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FutureStarrThe Future of Cable TV: Why Disney's Flagship Channel is Looking to Stream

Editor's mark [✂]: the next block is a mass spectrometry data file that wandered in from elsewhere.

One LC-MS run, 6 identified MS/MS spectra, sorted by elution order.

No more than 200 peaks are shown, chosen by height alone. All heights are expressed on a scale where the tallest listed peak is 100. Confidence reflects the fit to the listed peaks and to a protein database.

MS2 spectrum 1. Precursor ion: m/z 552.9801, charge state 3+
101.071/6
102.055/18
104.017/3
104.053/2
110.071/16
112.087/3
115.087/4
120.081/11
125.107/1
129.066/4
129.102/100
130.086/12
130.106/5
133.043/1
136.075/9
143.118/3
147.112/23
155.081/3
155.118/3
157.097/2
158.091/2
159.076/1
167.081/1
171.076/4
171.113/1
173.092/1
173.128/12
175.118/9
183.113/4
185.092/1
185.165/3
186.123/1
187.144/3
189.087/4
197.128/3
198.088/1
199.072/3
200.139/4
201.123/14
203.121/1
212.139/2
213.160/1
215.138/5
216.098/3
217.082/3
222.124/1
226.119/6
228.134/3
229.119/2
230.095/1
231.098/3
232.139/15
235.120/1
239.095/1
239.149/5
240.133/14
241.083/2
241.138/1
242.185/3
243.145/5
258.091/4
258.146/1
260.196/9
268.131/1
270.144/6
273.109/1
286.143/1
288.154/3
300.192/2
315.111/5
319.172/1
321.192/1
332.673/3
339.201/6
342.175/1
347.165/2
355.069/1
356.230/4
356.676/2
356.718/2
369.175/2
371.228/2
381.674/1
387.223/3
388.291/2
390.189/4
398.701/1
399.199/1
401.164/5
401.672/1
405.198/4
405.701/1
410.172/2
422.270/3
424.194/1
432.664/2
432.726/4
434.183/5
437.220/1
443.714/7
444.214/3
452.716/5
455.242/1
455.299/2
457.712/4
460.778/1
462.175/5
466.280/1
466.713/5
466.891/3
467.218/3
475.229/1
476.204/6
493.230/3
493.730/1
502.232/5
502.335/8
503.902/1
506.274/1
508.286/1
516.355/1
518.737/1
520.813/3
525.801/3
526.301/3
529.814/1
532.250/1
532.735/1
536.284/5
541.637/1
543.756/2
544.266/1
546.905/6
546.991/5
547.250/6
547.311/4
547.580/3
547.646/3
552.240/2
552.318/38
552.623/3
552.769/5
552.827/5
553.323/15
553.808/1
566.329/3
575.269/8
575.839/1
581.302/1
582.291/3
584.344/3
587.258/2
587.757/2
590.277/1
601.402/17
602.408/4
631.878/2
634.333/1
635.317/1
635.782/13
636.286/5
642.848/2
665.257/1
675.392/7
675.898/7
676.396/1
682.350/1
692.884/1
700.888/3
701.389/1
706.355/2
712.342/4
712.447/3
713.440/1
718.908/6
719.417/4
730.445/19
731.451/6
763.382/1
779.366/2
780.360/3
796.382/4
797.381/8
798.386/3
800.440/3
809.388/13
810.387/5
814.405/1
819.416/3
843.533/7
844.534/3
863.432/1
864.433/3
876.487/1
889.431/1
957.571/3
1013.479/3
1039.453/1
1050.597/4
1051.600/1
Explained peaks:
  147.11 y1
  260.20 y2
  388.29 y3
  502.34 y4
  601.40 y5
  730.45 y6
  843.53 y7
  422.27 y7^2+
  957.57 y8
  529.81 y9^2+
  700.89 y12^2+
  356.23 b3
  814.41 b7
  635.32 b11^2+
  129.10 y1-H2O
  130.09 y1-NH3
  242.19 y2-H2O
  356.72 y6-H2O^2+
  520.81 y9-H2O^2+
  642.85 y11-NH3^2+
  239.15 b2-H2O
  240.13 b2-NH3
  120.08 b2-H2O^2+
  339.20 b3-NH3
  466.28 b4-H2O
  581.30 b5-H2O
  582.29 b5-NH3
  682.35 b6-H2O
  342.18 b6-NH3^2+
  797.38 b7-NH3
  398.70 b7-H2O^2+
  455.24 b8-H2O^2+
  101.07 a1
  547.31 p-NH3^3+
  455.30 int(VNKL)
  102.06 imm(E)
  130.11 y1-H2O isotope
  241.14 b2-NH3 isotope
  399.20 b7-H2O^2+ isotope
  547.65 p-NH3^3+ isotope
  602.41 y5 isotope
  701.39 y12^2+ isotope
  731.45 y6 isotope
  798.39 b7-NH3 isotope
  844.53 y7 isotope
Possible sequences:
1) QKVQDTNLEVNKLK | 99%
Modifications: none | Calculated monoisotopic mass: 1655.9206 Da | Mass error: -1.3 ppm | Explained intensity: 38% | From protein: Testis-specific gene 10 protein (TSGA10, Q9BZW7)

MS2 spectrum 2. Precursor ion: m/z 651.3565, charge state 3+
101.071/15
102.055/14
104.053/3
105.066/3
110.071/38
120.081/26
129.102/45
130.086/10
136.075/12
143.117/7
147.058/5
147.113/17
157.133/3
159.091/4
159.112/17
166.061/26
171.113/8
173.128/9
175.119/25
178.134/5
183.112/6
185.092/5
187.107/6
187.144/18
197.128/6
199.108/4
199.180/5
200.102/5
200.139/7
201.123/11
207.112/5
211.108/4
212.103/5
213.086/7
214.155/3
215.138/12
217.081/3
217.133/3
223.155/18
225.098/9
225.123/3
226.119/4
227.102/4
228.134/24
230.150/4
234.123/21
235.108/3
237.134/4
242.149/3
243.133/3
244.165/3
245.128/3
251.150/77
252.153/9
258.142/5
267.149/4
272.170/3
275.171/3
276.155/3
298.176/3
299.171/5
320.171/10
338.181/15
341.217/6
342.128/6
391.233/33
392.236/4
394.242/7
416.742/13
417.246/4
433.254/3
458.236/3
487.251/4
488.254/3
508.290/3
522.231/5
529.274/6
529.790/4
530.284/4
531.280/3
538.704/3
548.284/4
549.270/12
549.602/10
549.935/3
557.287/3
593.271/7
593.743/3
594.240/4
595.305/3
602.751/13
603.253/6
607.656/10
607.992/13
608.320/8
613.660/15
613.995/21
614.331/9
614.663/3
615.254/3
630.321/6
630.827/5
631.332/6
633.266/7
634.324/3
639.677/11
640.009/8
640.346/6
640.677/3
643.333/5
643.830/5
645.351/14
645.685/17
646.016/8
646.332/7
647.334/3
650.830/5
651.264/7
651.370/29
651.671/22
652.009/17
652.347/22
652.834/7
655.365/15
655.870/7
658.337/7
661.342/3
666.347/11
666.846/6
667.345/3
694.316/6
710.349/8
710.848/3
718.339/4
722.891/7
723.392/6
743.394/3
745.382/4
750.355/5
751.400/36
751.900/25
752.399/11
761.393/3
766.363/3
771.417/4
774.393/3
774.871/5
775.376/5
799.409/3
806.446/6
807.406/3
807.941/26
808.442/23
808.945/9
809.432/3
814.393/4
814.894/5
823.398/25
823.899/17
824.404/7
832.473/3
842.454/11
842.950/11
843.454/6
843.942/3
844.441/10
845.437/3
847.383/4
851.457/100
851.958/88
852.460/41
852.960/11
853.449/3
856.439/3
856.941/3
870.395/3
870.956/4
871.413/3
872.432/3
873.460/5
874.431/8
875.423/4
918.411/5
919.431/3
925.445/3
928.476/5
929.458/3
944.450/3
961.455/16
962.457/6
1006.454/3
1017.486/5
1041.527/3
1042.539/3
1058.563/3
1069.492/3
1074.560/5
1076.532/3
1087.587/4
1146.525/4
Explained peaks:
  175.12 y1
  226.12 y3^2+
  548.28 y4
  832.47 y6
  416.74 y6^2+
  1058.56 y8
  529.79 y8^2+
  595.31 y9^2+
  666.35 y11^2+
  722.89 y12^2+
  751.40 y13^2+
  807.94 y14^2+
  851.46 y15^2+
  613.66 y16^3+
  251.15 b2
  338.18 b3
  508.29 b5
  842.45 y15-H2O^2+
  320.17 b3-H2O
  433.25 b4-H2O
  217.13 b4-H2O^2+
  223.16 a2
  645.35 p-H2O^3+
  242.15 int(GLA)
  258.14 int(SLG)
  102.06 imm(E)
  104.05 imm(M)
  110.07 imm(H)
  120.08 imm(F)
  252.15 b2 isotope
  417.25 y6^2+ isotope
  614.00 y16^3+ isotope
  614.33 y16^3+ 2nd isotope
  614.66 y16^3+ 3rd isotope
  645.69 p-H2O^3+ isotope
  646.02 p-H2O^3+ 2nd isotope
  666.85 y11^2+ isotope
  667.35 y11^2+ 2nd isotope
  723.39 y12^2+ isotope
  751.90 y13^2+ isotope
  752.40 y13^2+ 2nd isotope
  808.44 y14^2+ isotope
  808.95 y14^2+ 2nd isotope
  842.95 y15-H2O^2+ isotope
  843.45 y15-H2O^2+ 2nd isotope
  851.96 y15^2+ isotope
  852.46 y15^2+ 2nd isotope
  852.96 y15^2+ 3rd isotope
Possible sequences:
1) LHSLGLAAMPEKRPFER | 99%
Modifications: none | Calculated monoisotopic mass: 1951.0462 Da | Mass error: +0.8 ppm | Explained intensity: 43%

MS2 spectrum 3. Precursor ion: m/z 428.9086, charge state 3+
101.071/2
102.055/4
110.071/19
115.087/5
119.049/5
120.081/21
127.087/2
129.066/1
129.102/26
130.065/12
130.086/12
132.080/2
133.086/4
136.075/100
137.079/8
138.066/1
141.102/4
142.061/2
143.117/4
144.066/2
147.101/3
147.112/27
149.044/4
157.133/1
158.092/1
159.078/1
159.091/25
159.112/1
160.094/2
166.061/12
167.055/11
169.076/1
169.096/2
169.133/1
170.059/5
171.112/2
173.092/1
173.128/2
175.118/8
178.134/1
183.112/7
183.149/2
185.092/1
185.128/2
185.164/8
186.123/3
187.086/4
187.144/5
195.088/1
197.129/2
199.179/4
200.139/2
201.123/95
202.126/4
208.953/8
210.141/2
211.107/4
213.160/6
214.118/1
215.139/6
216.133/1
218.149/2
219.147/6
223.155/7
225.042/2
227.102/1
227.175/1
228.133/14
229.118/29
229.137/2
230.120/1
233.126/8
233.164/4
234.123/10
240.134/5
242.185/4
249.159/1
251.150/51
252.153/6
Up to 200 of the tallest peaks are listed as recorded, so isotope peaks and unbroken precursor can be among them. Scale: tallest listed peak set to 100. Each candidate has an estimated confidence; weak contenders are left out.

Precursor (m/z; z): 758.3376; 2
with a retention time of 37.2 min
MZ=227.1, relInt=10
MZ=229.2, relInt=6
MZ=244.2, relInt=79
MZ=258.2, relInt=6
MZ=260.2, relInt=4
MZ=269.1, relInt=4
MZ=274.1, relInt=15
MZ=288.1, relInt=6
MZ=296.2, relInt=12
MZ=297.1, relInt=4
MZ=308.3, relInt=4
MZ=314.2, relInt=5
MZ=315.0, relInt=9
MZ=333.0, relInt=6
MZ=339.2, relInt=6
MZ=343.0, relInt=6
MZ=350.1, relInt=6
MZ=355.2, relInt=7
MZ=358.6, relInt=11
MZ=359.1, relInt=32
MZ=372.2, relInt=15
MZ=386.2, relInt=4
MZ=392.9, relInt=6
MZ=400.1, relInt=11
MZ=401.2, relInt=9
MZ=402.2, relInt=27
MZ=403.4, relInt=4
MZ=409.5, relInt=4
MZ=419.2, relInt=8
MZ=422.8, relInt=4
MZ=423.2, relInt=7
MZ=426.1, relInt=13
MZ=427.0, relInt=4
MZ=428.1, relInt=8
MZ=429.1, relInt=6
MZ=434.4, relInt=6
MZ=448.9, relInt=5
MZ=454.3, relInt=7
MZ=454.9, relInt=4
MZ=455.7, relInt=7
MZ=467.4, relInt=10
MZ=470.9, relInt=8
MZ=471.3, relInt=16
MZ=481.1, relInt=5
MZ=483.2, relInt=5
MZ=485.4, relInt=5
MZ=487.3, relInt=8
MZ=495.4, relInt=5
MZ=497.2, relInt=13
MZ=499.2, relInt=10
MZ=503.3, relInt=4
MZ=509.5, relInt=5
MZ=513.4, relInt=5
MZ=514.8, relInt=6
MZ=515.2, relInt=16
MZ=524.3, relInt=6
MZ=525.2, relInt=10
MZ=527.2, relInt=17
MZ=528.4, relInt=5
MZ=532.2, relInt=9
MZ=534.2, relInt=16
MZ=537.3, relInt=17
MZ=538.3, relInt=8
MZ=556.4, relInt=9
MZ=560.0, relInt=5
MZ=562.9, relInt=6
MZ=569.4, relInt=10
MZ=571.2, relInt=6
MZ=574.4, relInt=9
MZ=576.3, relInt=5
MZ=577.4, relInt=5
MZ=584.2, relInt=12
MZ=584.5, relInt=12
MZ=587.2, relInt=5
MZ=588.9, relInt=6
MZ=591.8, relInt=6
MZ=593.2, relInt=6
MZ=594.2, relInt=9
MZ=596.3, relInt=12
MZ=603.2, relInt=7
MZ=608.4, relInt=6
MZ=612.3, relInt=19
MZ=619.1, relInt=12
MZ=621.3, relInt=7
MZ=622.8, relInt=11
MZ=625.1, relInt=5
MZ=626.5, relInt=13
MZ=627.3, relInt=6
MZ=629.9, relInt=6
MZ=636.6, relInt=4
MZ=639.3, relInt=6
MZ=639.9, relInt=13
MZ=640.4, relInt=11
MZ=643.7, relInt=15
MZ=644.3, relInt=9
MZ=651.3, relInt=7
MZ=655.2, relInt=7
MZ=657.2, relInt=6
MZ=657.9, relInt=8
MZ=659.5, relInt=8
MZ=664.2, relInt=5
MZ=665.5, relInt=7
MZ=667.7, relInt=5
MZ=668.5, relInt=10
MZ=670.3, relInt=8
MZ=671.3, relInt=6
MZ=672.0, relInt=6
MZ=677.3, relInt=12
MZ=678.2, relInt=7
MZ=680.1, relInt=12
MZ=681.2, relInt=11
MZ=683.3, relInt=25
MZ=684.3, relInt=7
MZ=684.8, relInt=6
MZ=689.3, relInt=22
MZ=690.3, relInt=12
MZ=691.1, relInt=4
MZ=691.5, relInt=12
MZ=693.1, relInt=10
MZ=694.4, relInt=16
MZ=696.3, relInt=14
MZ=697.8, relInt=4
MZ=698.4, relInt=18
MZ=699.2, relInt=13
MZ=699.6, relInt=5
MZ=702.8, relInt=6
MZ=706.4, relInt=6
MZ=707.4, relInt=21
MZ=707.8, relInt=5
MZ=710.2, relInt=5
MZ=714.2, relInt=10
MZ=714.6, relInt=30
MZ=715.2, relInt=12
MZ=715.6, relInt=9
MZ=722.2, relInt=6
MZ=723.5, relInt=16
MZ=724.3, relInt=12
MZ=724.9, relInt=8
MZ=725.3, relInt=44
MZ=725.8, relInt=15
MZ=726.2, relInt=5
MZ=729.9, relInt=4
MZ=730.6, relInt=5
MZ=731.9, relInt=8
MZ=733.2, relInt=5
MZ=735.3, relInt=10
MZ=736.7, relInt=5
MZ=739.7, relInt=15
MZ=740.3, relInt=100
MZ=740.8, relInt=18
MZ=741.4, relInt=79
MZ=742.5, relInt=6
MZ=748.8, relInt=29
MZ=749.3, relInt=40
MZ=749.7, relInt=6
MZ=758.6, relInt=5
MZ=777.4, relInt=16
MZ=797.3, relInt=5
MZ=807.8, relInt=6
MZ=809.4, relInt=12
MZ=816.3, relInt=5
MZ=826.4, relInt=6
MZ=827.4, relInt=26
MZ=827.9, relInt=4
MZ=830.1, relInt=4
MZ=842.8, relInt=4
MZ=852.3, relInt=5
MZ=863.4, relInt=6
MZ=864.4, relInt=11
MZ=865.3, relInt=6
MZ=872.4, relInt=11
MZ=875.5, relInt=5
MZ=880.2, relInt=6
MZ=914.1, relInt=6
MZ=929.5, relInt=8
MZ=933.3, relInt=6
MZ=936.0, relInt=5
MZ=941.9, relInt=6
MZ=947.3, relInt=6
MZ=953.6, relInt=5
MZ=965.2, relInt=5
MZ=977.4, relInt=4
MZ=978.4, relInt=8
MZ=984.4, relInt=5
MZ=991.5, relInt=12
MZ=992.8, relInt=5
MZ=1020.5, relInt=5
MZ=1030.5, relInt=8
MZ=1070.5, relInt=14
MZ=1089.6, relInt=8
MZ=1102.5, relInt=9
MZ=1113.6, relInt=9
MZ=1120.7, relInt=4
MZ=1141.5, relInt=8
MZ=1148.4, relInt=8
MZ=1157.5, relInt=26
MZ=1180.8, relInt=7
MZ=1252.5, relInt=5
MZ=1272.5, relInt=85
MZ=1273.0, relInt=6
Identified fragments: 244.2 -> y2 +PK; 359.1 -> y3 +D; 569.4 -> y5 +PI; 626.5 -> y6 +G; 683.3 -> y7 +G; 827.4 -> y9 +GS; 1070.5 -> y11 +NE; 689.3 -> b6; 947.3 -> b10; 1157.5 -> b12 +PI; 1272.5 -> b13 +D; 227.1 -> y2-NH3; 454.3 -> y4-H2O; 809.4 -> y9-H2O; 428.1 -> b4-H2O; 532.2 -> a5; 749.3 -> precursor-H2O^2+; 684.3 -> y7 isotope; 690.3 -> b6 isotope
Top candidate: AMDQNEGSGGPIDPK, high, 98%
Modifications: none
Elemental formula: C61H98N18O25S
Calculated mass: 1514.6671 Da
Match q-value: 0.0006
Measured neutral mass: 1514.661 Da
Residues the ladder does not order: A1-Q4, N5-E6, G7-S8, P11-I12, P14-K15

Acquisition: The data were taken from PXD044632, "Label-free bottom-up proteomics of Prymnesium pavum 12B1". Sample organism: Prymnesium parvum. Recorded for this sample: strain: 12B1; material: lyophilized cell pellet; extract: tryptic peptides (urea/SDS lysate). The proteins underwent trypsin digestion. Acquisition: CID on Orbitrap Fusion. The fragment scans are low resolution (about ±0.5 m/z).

Cable television may be on its way out, but it hasn't disappeared altogether. Even with streaming services becoming more prevalent, some viewers still prefer traditional broadcast TV. sports and news programming is helping keep linear television alive, while many baby boomers remain committed to cable, which may reduce the rate of cord cutting as predicted. 1. Affordability Cable operatorss must acquire licensing from program material owners in order to use it within their cable system, enabling them to charge an individual channel or program (sometimes known as "pay-per-program") a fee that varies based on market power, number of channels carried and local programming (referred to as "distant signal equivalents"). To prevent vertically integrated cable systems from unfairly favoring their affiliated video programmers over non-affiliated ones, the Commission requires each cable system to allocate no more than 40% of its service tier to affiliated video programmers. Furthermore, rules were implemented requiring cable operators to pay video programmers retransmission fees as compensation for having their signals distributed through cable television systems. But due to streaming services' exponential growth, sports leagues and content providers have begun reconsidering their long-held commitments to traditional cable networks - for instance, NFL Thursday Night Football games now air exclusively on Amazon Prime Video and NBCUniversal Peacock streaming service. Investors have also adopted a more conservative view regarding the profitability of streaming services, evidenced by their muted response to Disney+ earnings results this week. While Disney claims its service will become profitable by October 2024, Wall Street remains skeptical due to the company's steep losses. According to The Wall Street Journal's report that ESPN is actively considering shifting towards streaming, that could change dramatically. ESPN would then directly compete against streaming rivals Sling TV and YouTube TV for sports viewers' attention; currently ESPN charges cable and satellite providers high fees to access live sports content from them; creating its own standalone streaming service may compromise this privilege. 2. Variety When searching for a TV service provider, it's essential to take more than channels into account when choosing one. Consider features such as parental controls, simultaneous streaming capabilities on multiple devices and DVR capacity as well as video conferencing services if applicable. Luckily there are cable alternatives which offer all these features so you can find something perfect for your home! Major cable and satellite providers continue to offer plans and services despite recent cancellations of cable-TV services, such as NBC. Their https://crazyrichasiansmall.com standalone streaming service allows users to watch live and on-demand programming from NBC as well as its regional affiliates such as ESPN (ESPN 2, ESPN 3,ESPNEWS and NBA TV in some markets) as well as accessing college sports as well as professional ones live! They even have ESPN+ which gives access to college and pro sports! Hulu provides an affordable service that allows users to stream shows, movies, and live TV. Unlike some subscription streaming services, its base package includes some traditional cable channels while premium options can be added on for extra value. Plus, Hulu often runs deals to help save on its services! There's fierce competition in the cable TV space, so it is no surprise that more people are turning to alternative streaming services. Not only can companies reduce prices but some are making their customer service better by making it simpler to cancel or change services - helping them compete with rival services while attracting new ones. 3. Reliability Cable television services typically are offered in tiered packages with differing rates for each tier. Basic service requires at least all over-the-air broadcast signals required by must-carry provisions of the Communications Act plus local commercial and public access channels selected by a cable system operator; other service tiers may include pay-per-channel or pay-per-program services (commonly referred to as "pay-per-view") that may also require payment; they are often overseen by local franchising authorities and, until March 31, 1999, by the Federal Communications Commission ("Commission"). Disney (DIS) reported quarterly earnings that exceeded Wall Street expectations during its quarter ending June. Revenue in Disney Parks, Experiences & Products division reached $3.2 billion while streaming revenues also increased significantly. CEO Bob Iger announced that Disney intends to invest further in these businesses while exploring ways to license its vast library of characters and franchises to other platforms. Furthermore, Iger hinted that ESPN may soon offer direct-to-consumer streaming options. No secret exists of Disney's traditional linear cable channel's struggle to attract subscribers, not only due to people cutting cable/satellite packages but also because sports fans crave watching live games on dedicated platforms. While streaming video industry growth has seen exponential progress recently and is projected to keep rising as consumers transition away from traditional cable and satellite subscriptions, Disney and other major media companies are taking a cautious approach, betting that eventually COVID-19 and other factors will prompt more consumers to abandon expensive bundles for cheaper online-only options. 4. Flexibility Cable television provides subscribers with unparalleled flexibility by enabling them to select which channels they watch. Furthermore, most MVPDs provide various parental control devices that allow subscribers to filter TV viewing by rating and channel - some devices even enable parents to restrict access to specific movies or shows that may not be appropriate for children. While many cable companies have moved toward offering more content through streaming video-on-demand (SVOD), many still believe traditional television networks provide valuable resources for consumers and may help drive growth over the coming years. Disney CEO Robert Iger has made no secret that ESPN remains a core business and believes sports remain one of the few things keeping customers coming back for more. SVOD services have experienced rapid expansion over recent years, particularly during the COVID-19 pandemic. Major players such as Netflix (NFLX -0.87%), Walt Disney (DIS -0.42%) and Warner Bros. Discovery (WBD) saw their subscriber numbers skyrocket during lockdown periods. Investors, however, have begun demanding that Disney demonstrate a return from its streaming operations - after spending billions and still incurring losses on these products. This week, the company appointed Robert Daniel as its President of Domestic Entertainment - which encompasses both its streaming and broadcasting businesses. Daniel will be responsible for making sure their streaming platforms become profitable while overseeing all content distribution, sales and advertising initiatives. Given the challenges the streaming business is currently facing, Daniel must help turn things around as quickly as possible. 5. Convenience Cable television services deliver television programming directly to subscribers through coaxial cables strung across poles owned by telephone or electric utility companies, private rights-of-way or transmission facilities that belong to cable operatorss, or other infrastructure. While some systems only offer basic service tiers like basic, pay-per-channel or pay-per-program options - and sometimes broadcast signals too - others also distribute multiple programming tiers at various levels. Cable television regulation occurs both at a state and local level. Some states, like Massachusetts, regulate cable through an agency like a public utilities commission while other jurisdictions like Vermont have local franchising authorities that oversee local franchise operators as well as pole attachment disputes between cable providers and utility providers. Disney, ESPN's parent company, has long discussed transitioning its flagship sports channel onto a direct-to-consumer streaming service; according to The Wall Street Journal (WSJ), however, serious steps are finally being taken toward making this happen. While no date for its debut has been given by the company yet, Disney executives are already working to prepare and broker deals with pro sports leagues to facilitate its move into streaming video services. Disney may soon launch an ESPN streaming service, becoming the first major sports network to do so and likely prompting other large entertainment networks to do the same in order not to miss out on revenue sources. Such an action could hasten cable's death as consumers could more easily select just those channels they desire without needing to purchase an expensive bundle.